LOTS … I have many books in various stages of being cooked (did I say that I love cooking too) … picture books, narrative non-fiction, fiction, digital books, A quick calculation tells me that I have 7 titles in various stages of creation (some of which I am already contracted for). And a few years ago I also wrote a kids musical which I am hoping to get online in the next few weeks. Specifically … well you shall just have to wait and see.

 

What are your own personal favourite genres and authors? What are you reading at the moment?

I guess I don’t have any personal favorite genres to create. I just love writing and I also don’t like just staying in one genre. I am privileged enough to be able to write across a number of genres.

As I also review children’s books (and thus read a lot), there are three piles of books here in the office to be devoured … if I like them!

 

It is clear you do a lot of travelling and visiting schools and conferences and so on. What do you enjoy about these interactions? What are the downsides?

I adore meeting the kids. Just last school holidays I was in India and speaking to hundreds and hundreds of kids. Some of these students have never encountered a person like me – let alone a western children’s author. In one school I was supposed to speak to one small group and I ended up visiting all the classes the next morning – I had a ‘free’ morning! Their teachers all teach from a text book at the front of the room, standing on a plinth. I rocked into the room and started telling stories walking around the room or sitting with the students at their desks. Tthe desks were in rows, with lids and chairs attached! You can see some of my India time on the posts at:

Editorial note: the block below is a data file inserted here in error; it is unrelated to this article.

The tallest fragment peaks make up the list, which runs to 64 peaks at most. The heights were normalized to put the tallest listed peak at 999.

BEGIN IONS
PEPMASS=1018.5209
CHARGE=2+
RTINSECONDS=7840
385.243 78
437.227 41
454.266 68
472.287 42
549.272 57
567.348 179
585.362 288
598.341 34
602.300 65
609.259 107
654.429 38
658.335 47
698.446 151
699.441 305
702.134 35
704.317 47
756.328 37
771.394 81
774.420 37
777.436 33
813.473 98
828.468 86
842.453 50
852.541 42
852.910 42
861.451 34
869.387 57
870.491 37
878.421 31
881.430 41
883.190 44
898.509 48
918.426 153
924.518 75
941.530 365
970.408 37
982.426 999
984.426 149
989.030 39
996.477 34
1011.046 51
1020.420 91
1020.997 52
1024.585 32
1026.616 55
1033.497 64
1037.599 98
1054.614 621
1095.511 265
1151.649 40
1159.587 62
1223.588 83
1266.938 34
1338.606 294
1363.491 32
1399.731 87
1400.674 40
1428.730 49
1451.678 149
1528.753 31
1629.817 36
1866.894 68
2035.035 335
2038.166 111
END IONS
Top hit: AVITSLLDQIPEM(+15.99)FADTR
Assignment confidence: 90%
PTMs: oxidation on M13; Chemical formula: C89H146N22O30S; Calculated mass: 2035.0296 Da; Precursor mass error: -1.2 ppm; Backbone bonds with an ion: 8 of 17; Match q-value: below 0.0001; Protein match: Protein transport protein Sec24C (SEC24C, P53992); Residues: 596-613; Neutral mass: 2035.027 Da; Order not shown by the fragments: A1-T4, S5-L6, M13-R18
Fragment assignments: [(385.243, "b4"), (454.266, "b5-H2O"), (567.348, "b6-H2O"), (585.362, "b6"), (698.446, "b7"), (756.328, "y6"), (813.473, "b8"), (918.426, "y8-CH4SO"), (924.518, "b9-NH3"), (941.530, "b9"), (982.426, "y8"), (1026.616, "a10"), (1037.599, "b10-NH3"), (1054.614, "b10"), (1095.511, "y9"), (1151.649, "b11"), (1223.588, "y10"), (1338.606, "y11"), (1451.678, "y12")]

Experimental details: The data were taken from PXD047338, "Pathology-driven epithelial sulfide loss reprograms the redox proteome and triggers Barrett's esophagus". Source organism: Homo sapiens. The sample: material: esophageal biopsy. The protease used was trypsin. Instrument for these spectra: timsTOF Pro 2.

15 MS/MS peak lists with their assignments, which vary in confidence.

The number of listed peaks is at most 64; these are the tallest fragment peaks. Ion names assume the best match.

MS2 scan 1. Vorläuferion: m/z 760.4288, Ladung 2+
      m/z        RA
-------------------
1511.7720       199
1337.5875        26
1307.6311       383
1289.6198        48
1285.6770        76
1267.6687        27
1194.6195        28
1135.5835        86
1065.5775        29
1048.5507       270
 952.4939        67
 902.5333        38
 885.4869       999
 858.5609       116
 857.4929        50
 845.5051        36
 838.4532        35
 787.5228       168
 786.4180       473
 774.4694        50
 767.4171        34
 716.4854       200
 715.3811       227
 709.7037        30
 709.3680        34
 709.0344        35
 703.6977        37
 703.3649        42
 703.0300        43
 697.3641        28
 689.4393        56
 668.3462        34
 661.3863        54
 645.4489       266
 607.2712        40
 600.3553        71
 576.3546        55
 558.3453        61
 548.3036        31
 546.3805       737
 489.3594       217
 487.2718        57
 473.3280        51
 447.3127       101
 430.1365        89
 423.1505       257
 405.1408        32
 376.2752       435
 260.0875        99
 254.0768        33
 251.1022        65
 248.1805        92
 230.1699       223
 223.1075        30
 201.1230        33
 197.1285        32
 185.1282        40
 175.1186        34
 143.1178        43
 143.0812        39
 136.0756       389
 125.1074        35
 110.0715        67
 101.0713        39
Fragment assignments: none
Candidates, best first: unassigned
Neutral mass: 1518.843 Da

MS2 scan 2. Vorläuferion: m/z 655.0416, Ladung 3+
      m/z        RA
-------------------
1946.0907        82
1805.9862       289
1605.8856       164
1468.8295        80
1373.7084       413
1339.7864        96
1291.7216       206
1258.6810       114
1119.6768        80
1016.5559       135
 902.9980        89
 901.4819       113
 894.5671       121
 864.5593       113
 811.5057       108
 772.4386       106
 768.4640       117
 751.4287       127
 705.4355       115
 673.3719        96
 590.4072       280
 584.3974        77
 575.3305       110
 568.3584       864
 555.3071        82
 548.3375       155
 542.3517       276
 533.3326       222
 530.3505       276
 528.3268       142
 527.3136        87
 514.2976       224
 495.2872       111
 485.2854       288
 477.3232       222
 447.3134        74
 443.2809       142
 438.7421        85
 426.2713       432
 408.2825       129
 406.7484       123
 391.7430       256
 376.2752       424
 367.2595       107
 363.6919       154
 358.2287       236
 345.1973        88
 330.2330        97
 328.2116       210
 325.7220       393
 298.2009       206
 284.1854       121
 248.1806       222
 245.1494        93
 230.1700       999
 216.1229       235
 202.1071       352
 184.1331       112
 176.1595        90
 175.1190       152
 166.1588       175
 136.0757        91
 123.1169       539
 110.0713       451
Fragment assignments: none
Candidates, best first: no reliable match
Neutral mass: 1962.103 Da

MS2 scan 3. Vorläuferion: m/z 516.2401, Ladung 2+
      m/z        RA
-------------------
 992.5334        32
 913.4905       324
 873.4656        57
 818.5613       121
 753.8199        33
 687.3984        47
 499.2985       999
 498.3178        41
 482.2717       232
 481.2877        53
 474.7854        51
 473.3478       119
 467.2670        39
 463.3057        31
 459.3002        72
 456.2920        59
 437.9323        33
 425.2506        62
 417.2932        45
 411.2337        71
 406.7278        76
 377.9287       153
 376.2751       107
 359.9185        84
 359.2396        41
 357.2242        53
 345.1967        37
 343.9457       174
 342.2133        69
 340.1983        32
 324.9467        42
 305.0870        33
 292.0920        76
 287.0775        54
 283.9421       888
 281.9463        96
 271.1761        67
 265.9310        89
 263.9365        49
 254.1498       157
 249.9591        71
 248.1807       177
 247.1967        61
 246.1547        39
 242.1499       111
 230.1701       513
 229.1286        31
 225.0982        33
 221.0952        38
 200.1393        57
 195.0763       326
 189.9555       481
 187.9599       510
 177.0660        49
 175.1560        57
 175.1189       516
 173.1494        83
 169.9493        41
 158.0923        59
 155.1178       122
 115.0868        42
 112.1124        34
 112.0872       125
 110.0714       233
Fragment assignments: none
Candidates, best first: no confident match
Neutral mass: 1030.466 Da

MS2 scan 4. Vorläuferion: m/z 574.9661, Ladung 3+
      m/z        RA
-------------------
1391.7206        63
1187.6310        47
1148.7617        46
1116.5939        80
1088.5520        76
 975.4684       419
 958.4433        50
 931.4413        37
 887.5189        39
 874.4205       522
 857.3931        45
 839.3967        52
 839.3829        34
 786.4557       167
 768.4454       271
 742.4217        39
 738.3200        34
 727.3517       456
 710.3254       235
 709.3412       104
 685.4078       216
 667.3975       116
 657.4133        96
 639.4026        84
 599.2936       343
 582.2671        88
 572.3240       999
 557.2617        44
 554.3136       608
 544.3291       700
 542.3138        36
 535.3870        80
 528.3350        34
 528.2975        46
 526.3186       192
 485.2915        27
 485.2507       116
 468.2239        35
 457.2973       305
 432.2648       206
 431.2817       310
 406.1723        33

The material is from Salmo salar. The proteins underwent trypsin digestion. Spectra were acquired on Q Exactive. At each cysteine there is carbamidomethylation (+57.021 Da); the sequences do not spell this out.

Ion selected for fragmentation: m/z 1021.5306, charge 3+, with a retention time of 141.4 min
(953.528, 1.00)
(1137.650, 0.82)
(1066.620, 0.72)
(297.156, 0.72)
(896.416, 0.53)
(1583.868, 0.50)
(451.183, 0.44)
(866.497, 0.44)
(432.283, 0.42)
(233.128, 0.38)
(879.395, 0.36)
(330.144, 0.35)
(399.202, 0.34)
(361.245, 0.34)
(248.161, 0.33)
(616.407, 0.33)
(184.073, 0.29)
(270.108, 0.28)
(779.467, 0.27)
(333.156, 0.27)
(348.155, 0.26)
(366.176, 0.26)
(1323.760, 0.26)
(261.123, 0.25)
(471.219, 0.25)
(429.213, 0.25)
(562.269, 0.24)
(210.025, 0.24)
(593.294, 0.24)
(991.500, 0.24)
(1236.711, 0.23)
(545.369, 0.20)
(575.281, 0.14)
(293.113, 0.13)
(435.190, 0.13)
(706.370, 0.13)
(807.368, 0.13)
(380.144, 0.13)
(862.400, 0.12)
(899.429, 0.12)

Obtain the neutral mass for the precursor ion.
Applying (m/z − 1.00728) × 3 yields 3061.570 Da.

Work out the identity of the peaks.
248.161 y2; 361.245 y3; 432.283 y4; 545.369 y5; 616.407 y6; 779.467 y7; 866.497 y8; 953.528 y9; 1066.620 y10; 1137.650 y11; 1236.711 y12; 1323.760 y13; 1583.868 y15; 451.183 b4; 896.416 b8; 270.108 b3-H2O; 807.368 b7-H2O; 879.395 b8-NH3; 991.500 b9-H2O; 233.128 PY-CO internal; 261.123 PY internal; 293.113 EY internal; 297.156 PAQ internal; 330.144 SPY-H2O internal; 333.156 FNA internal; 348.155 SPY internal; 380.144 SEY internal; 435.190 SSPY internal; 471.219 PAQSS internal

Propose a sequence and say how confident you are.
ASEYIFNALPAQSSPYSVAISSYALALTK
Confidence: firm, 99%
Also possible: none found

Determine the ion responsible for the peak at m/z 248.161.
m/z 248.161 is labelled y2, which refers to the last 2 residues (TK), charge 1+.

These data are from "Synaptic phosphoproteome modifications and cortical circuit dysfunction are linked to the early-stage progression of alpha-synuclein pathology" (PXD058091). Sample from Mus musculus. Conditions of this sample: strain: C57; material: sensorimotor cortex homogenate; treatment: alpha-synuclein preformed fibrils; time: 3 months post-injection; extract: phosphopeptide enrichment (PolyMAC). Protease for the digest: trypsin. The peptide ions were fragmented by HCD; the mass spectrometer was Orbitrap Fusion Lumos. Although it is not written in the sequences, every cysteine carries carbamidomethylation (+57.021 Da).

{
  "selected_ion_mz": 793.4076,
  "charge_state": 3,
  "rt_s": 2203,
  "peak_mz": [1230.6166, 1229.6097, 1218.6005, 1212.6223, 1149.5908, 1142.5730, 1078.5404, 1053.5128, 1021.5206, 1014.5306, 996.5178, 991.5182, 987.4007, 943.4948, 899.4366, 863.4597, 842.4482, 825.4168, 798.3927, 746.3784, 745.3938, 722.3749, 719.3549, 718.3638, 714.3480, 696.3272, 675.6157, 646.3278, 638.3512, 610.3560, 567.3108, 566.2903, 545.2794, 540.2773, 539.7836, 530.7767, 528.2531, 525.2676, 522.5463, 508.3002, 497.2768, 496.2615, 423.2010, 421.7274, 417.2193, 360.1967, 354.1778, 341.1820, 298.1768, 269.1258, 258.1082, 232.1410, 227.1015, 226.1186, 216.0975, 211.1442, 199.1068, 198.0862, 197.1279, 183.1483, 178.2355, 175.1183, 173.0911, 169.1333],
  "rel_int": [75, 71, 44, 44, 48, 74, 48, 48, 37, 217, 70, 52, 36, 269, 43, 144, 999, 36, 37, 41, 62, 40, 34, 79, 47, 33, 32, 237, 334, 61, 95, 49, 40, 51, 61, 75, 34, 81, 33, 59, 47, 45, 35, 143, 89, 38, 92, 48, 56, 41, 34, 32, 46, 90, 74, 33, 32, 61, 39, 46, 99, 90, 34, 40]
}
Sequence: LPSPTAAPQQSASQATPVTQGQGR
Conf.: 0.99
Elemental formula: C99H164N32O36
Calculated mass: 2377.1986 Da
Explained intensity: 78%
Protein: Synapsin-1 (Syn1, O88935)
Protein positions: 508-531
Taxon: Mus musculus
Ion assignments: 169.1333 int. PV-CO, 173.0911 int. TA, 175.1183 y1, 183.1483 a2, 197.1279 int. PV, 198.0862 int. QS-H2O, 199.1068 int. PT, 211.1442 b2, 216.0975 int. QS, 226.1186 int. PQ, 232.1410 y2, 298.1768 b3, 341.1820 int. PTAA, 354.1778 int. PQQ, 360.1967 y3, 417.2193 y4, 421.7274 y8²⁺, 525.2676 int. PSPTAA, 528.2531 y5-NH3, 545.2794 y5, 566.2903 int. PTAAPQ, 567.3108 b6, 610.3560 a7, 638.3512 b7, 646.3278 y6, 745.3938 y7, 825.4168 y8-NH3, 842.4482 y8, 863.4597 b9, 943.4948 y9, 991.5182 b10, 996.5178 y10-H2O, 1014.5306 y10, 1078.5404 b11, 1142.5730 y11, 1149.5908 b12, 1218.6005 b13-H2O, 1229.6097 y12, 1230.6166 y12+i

http://www.chrischeng.com/2014/10/ahlcon-school.html

http://www.chrischeng.com/2014/09/mountains.html

http://www.chrischeng.com/2014/09/hindi-tamil-water.html

(lots of photos there too). Those kids were amazing and so inspiring to me! I adore seeing different cultures and ways of life. And all those smiles – I am in a very blessed to do what I do!!

And the downside – when I have to leave my wife … I try to have trips overseas when she can travel with me but that only happens sometimes!

On a lighter note, I know that kids are often fascinated with your hair (and plait). Is it simply a personal choice or is there a significance that preserves its length?

I love my long hair. I don’t think there is a day in the last umpteen years that I have had my hair this length when I wanted to cut it. During winter it can be a bit of a pain when it takes all day to dry but that is a minor issue. Of course I do so adore and am passionate about my cultural and proud of my heritage (again I am very blessed) and in ages past Chinese gentlemen would have drown long hair – and be very proud of it too! I also have notes of my family’s early life in China – watch this space!

Of course, our Q&A is timed to herald the imminent arrival of Picture Book Month. Can you tell us about your involvement and why you think this is such an important initiative?

Picture Book Month is fantastic. I am the International Liaison for PBM.

A picture book crosses all ages – it is a story in words but also a story in picture you read the words and the picture, and picture books allow for so much imagination for the creators and the readers. And of course Picture Books are so important because they are usually the FIRST books that children read – all others come after the picture book!

You can read my short piece for Picture Book Month here: http://picturebookmonth.com/2011/11/why-picture-books-are-important-by-christopher-cheng/

 

Finally, what would you like your epitaph to be?

I have never thought about that much … but maybe

He shared
He cared!

… or simply READ!

.

 

Chris Cheng, I thank you so much for your generous sharing and your valuable time.

My pleasure. Cheers!

chrisbooks